In recent times, researchers in the field of developmental psychopathology have focused on developmental cascades (Morsunbul et al, 2019). Developmental cascades express the connection between different areas that influence steps in development and the consequences of development over time. These link biological, social and cognitive processes encompassing family as well as the larger culture. These cascades may directly or indirectly influence the course of development. These cascades explain why some problems in childhood predict later problems while others do not. This approach provides direction on the prevention and treatment of mental health disorders.
Interpersonal violence, especially violence experienced by children is the largest single, preventable cause of mental illness (Sharfstein, 2006). Early childhood violence is the equivalent for mental health to smoking for physical health. This indicates that it is important to make it a key focus of therapeutic intervention (Lieberman, 2020). There is a large amount of evidence that show the success of interventions that start in pregnancy and continue after birth.
The cumulative-risk hypothesis is the theory that multiple risk factors during childhood, when taken together, exponentially raise the likelihood of negative health outcomes (Kloos et al, 2021). Resiliency refers to the ability of people to overcome adverse conditions and achieve healthy development. Individuals who are resilient have a positive outlook on life and good self-regulation skills; have good healthy relationships with adults and peers, including good parenting; at the community level they are supported by good schools and neighbourhoods, have connections to prosocial organisations, and have access to social services and health care. Many children who do not display resiliency in childhood (they had significant mental and behavioural problems by 18) but go on to do well in middle age, researchers have found that these troubled teens experienced ‘openings of opportunities’ in early adulthood that led to significant increase in their functioning. These include education, a good marriage, geographical relocation, experiences in the military and conversion to a religion that provided them with a community of faith. Professional intervention was found to play a small role in this conversion and most of it occurred through the relationships and resources found in ordinary community life. A rich field has developed exploring ways not just to decrease risk factors but also to increase protective factors that promote resilience and thriving. This is becoming the goal of many intervention programmes. Identifying risk factors provides multiple points at which you can intervene to transform these risks into protective factors.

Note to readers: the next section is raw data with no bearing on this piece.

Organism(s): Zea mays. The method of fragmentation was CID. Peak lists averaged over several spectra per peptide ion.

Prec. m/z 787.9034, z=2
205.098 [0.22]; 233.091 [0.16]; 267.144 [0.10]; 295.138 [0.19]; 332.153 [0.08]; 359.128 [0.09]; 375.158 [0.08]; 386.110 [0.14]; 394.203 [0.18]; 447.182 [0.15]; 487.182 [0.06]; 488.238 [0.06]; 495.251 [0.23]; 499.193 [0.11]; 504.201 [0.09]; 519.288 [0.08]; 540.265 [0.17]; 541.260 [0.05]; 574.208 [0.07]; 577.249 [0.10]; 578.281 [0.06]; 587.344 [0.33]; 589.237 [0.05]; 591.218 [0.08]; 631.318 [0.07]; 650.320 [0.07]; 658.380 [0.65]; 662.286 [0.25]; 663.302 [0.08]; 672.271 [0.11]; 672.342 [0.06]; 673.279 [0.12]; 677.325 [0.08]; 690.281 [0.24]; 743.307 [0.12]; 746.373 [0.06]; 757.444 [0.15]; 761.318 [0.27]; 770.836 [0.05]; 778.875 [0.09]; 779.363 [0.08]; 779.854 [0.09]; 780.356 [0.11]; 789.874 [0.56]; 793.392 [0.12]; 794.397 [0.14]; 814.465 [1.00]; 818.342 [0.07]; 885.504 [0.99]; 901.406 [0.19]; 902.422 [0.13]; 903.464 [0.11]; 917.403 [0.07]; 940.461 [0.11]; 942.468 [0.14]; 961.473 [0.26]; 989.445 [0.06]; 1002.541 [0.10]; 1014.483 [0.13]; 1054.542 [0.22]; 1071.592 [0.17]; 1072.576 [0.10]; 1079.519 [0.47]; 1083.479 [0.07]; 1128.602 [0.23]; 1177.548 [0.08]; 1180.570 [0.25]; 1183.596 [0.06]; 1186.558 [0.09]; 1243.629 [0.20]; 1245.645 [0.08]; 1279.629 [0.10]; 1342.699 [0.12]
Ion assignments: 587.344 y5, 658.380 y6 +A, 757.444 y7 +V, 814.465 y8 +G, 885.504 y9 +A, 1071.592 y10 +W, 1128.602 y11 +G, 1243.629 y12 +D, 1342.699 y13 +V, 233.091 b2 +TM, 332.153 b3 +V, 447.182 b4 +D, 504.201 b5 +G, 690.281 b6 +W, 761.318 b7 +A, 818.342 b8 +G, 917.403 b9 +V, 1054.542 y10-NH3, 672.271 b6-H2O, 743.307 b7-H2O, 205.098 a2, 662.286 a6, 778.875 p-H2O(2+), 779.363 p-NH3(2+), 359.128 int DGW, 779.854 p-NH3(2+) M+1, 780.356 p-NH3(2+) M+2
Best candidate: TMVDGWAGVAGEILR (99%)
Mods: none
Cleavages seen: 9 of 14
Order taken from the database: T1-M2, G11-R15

Sroufe et al (2009) describe the key findings of the Minnesota study of risk and adaptation. That nothing is more important to the development of the child than the care they received, including that in the early years; individuals are impacted by their entire history and that early experience is not erase even after dramatic change; that personal characteristics like resilience and different forms of psychopathology are developmental constructions and are not inborn characteristics; that the individual can only be understood within a model of continuing transactions between the developing person and the supports and challenges in their environment.
The parent-child relationship has been considered central to personality development for a long time (DeKlen and Greenberg in Casidy and Shaver, 2018). Object relations theorists and ego psychologists hypothesised that the earliest relationships in life have a great impact on the development of mental health. Attachment theory provides a crucial developmental frame for understanding how caregiving relationships influence processes involved in psychopathology as it emerges – the creation of cognitive-affective expectancies, the capacity for emotional and behavioural regulation. Regulation of emotion has a critical role to play in many forms of psychopathology. Meta-analyses show that attachment predicts later problems but it generally exerts this influence in the context of other risk factors.
The field of developmental psychopathology offers a useful framework for understanding the development of problems and how to intervene to prevent these. But as already stated this is a very complex process and there do not appear to be easy answers. Do we seek to reduce risk factors, increase protective factors or do both? What are the most important ones to target and at what stage in development? The ecological model offers many points of entry for intervention but in a world of limited resources what level is likely to hold the greatest potential for impact? Eradicating poverty would likely have a huge impact but is such a goal likely or achievable? A recurring theme is the importance of interpersonal relationships and attachment in reducing risk and increasing protective factors. In line with the ‘initiating condition’ principle, programmes that target the early attachment relationship are likely to have a deep impact as they can provide an early protective factor that can buffer against later adversity. The earlier an intervention is initiated the more likely it is to prevent problems from arising. It is likely to set a person on a healthier trajectory (influencing all later development) and also the earlier a measure is enacted means it has more lifespan upon which to continue to exert its influence.